There were, of course, several works on the programme that embody aspects of the festival's star Eliane Rodrigues, Música Romântica's hostess, pianist, storyteller, bewitcher and ‘temptress'. Ravel's Concert Rhapsody Tzigane is such a piece, even if the solo violin is intended for another ‘gypsy': Russian violinist Tatiana Samouil rises to the occasion to step into the shoes of Jelly D'Aranyi, to whom Ravel dedicated his ‘diabolically difficult piece', which ‘will bring the Hungary of my dreams back to life'. Still, even more so than Ravel's Tzigane, Eliane Rodrigues resembles Stravinsky's Petrushka - the mischievous rag doll that incessantly provokes the orchestra from behind the piano, but ultimately gives in to it. But not before she has sent her fellow musicians and the audience home with memories of her highly precise, yet feverishly scintillating piano playing. A grand evening!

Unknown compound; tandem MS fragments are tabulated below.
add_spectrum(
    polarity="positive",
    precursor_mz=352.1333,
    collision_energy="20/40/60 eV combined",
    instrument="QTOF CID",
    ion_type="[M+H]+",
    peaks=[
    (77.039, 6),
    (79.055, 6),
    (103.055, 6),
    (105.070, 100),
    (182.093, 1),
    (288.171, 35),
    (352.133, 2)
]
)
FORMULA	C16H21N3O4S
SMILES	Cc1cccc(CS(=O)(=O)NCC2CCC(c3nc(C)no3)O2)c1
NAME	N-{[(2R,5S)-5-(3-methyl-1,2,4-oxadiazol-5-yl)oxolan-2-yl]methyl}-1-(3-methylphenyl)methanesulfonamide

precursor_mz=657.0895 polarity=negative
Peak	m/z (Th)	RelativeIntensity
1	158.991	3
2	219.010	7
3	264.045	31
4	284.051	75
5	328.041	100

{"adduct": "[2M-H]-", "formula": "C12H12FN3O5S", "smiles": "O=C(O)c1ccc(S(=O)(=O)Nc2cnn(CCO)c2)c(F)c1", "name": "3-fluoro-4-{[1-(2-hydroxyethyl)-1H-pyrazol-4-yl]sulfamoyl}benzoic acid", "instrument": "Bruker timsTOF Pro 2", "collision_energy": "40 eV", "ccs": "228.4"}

On Wednesday the Russians take over the stage with regard to the programme (Tchaikovsky & Rachmaninov) and the conductor Yuri Serov. The audience is served three classics that are embedded so deeply into our musical DNA that there is virtually no concert organiser alive today who would make the effort to include them on a programme. Fortunately, Música Romântica did. First, there is Tchaikovsky's poignantly sensitive Romanticism, embodied in the Swan Lake ballet suite and the Capriccio Italien, a sublimely glued together collage of Roman impressions and inspirations recorded by the composer when he visited Italy in 1879. The orchestra approaches the heart-warming mix of kitsch and great emotions (everything ranging from ecstasy to depression) powerfully and tastefully, succeeding marvellously in keeping the entire programme within the confines of good taste.